How to Photograph Dogs

Show Champion Dachhund photographed by Noami Estment of OV&P

Dogs add so much fun to life, don’t you agree? And to photo shoots for that matter . . . although there’s no denying that they can be challenging! Perhaps the most important thing to pack is a big dose of patience, along with your camera and a zoom lens, together with your flash. If you’ll be shooting outside then a reflector may also be a good idea, as long as you have someone who can assist you by holding it, and the dogs can be depended on to be relatively still some of the time. Depending on the nature and training of the dogs you’ll be photographing, treats may be helpful too. And by the time you’re done, you can bet that all of you will be ready for a long drink of water!

During my recent trip to Cape Town, I was delighted to photograph 3 Dachshunds on location for my aunt, including the show champion above. As dogs go, I must say that these are feisty, fabulous and full of life. Fortunately my Mom was with us, so she also helped to keep them more or less in control. Being in a public park, they needed to be on their leads when other visitors passed by with their dogs, but could run free in between and play to their hearts’ content. As with all outdoor shoots, timing is crucial and we were blessed with beautiful late afternoon light. It’s key to position yourself with the sun behind you so that it can shine across the dogs’ coats and create a catch light in their eyes. We didn’t have extra hands to bring a reflector into play, and this would have been tricky anyway because they were darting around. Instead I used fill in flash to lift natural shadows cast by the sunlight.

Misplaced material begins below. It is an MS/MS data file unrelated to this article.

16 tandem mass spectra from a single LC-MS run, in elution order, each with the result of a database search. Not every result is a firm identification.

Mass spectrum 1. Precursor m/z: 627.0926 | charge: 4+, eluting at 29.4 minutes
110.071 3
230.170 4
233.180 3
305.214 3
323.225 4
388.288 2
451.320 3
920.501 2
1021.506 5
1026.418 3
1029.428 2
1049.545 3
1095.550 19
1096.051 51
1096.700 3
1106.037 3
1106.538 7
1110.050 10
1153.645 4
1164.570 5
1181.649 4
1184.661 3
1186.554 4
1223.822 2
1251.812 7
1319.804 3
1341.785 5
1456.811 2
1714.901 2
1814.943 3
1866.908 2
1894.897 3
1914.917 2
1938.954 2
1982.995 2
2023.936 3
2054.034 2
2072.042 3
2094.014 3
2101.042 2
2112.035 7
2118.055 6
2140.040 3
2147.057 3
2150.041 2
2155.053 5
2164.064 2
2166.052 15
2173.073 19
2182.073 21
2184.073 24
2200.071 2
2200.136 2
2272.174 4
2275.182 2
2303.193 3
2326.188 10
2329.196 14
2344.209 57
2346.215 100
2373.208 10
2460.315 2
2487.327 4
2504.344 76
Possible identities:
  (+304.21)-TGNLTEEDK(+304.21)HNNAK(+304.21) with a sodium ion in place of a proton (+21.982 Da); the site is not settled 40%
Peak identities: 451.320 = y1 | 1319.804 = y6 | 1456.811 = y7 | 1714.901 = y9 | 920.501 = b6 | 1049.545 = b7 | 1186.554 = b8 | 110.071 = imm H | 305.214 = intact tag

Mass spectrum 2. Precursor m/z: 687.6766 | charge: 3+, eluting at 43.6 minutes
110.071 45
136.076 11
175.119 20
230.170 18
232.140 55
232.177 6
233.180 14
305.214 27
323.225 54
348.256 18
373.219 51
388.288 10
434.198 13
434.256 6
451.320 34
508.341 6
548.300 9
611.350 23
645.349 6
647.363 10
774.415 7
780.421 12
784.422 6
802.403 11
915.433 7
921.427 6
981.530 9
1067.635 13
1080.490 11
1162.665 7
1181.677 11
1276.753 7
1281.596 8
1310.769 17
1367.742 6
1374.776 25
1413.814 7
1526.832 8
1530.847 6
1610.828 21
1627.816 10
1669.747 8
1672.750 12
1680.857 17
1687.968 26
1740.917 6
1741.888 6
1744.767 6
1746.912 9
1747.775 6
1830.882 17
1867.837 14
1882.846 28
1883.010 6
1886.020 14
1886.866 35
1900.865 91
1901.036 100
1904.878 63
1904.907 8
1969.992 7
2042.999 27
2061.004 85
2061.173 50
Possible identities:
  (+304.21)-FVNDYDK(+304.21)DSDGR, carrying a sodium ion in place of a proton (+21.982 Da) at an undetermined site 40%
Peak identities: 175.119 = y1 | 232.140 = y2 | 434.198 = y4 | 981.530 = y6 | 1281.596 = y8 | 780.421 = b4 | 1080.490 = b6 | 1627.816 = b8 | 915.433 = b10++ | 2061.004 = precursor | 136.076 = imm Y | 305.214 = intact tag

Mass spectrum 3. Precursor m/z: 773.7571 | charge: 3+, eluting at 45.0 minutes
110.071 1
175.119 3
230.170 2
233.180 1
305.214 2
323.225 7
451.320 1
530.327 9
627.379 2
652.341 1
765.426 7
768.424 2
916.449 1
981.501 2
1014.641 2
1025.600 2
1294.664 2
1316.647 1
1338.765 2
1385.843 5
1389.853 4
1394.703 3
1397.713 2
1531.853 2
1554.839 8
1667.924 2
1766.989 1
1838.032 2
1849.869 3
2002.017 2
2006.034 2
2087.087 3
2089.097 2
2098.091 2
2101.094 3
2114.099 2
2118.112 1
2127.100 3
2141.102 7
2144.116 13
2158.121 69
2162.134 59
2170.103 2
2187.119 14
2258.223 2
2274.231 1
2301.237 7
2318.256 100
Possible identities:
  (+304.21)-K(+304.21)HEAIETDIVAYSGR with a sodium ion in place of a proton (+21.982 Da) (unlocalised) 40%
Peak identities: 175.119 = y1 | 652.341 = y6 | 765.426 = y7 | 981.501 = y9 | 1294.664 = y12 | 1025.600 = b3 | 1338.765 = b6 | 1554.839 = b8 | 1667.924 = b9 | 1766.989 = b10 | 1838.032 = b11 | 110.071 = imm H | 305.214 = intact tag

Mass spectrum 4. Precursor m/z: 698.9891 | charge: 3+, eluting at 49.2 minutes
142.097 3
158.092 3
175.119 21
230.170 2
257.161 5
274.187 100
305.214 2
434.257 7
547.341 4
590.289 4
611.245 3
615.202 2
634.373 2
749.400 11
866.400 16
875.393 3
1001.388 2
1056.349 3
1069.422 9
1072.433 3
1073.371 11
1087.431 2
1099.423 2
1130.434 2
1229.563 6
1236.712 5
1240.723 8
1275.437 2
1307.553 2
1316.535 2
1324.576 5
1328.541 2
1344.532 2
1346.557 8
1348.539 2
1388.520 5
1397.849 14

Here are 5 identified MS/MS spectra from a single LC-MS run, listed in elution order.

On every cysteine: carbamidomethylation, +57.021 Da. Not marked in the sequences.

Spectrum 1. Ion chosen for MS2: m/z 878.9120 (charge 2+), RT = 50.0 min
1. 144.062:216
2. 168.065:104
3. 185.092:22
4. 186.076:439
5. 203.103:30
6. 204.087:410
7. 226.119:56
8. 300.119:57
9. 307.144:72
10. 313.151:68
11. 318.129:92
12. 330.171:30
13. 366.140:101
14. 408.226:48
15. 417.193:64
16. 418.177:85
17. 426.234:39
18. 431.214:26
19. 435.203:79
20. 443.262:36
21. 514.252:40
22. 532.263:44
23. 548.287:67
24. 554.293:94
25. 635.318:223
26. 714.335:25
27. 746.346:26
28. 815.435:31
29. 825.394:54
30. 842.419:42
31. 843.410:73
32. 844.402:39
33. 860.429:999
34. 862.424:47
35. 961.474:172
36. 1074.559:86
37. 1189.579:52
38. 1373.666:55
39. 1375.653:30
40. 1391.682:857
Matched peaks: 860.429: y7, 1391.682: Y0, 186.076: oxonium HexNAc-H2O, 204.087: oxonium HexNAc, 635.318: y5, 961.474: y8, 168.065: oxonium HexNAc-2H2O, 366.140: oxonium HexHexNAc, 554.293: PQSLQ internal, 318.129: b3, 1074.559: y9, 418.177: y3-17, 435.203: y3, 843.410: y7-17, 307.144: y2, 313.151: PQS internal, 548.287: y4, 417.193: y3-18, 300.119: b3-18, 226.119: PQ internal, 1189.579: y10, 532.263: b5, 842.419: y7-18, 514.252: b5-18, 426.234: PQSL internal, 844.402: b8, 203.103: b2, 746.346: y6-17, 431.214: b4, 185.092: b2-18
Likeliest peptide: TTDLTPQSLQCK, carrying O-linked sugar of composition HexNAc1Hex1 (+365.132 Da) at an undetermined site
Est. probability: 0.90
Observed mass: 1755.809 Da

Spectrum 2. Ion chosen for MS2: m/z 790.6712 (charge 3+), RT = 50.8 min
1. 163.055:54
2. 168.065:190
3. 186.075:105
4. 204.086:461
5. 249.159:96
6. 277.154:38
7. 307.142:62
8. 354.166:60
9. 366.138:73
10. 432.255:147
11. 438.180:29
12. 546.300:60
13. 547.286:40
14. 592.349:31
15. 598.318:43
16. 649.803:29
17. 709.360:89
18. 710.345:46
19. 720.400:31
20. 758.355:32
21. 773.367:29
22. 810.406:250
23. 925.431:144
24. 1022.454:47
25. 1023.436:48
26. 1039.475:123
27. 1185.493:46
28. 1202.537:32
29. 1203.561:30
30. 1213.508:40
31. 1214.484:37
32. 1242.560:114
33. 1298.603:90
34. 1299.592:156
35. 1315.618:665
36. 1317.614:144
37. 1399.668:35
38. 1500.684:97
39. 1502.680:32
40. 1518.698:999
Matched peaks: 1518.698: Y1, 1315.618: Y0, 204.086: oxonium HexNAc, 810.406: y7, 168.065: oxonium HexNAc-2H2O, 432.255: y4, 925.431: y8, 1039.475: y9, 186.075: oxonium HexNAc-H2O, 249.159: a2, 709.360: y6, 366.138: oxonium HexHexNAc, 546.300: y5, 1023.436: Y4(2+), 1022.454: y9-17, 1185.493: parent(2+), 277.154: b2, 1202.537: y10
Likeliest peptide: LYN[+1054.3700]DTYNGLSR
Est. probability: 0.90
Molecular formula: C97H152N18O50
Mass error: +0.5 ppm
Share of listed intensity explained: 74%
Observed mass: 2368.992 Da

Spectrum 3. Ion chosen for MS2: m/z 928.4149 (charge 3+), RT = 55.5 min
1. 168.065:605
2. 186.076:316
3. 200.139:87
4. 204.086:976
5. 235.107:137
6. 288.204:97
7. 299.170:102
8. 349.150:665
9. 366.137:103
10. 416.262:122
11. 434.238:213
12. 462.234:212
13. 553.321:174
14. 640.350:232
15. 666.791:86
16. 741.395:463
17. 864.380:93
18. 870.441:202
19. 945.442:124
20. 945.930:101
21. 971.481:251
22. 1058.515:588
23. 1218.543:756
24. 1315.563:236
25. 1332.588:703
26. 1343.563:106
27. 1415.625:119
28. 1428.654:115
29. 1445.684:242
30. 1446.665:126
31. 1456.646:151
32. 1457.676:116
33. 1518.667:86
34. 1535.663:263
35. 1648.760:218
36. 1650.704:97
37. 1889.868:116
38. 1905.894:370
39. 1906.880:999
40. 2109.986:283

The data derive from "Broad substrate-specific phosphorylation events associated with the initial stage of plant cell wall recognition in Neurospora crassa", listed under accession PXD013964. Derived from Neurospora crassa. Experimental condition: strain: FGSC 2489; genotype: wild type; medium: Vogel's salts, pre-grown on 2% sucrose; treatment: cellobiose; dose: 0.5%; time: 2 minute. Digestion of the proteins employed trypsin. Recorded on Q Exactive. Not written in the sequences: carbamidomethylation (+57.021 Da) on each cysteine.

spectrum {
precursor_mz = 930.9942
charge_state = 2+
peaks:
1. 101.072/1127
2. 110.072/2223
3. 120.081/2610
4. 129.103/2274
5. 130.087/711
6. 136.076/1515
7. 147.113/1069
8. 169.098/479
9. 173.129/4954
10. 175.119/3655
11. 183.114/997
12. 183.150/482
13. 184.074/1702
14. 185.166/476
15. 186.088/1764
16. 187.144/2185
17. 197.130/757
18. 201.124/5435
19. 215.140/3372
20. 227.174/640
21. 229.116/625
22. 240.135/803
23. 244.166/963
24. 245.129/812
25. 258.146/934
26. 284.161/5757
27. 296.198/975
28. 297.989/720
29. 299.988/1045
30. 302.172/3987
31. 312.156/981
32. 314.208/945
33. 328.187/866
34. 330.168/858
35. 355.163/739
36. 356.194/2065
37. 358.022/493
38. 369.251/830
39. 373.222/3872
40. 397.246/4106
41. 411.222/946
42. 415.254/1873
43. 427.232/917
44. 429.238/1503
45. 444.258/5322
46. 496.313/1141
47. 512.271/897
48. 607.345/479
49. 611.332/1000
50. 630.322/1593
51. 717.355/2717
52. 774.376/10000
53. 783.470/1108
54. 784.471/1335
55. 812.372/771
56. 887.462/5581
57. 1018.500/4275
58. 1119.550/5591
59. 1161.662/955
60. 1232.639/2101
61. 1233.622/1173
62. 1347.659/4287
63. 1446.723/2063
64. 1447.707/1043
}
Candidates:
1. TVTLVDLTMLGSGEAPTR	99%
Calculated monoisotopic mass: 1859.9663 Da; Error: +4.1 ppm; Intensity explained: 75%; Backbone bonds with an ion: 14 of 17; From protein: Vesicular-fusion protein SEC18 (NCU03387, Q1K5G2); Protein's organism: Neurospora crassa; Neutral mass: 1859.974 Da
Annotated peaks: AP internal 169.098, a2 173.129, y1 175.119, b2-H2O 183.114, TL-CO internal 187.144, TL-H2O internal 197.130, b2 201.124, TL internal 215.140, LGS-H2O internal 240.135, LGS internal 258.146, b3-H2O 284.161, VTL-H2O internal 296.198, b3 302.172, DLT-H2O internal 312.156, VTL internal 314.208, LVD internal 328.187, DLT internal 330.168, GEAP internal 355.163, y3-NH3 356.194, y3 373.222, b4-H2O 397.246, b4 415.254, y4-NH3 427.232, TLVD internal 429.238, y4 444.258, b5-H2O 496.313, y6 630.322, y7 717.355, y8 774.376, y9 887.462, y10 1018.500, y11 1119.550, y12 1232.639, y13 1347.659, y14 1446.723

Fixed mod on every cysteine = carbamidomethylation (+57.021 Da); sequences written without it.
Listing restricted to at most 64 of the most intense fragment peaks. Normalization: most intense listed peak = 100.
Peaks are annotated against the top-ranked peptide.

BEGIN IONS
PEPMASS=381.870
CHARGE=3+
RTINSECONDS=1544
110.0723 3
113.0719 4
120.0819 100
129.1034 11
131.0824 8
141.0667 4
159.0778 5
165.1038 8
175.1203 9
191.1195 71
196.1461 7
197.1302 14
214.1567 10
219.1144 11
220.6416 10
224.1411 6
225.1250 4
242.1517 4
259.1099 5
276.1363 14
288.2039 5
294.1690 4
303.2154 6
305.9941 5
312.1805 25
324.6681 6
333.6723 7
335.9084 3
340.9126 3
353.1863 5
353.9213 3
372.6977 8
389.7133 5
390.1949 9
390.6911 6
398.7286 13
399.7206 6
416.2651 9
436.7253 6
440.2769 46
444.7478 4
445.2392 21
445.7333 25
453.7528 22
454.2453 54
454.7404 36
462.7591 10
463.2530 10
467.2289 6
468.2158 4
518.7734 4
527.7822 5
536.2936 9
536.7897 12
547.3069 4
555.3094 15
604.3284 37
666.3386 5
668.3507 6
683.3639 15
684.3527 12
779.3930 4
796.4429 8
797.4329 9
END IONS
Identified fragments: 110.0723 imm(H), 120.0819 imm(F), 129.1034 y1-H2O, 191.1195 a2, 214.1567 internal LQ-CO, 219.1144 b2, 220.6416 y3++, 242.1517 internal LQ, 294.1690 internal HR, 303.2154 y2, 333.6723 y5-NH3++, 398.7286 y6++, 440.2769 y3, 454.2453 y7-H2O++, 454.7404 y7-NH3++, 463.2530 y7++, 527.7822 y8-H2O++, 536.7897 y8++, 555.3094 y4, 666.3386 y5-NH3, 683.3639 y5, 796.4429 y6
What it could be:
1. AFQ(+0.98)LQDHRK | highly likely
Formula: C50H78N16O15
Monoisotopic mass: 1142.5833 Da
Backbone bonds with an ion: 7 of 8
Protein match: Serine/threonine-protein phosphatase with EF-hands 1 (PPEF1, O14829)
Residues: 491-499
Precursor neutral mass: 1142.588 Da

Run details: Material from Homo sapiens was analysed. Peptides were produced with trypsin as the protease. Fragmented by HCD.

A family of Dachshunds photographed by Naomi Estment of OV&P

Fortunately the park where we were shooting was quite expansive, so we moved towards the middle, allowing plenty of grass and gorgeous teeny flowers to form backgrounds for the photos all around us. For the best perspectives, it’s important to get down low and shoot as much on a level with the dogs as you can, which pretty much means lying down in the case of Dachshunds. Find the balance between doing this and also ensuring that the frame is filled with your background of choice, which you would ideally blow by using a wide aperture to create a shallow depth of field.

As with family shoots, when photographing more than one dog, I love to create a vibrant portfolio that features photos of each individually as well as combinations of them all, including action shots of them running around and playing together. Apart from capturing their beauty and personality, my goal for a great shoot is to convey the essence of joy. In that sense, dogs are perfect. Surely no subject is more in tune with living in the moment!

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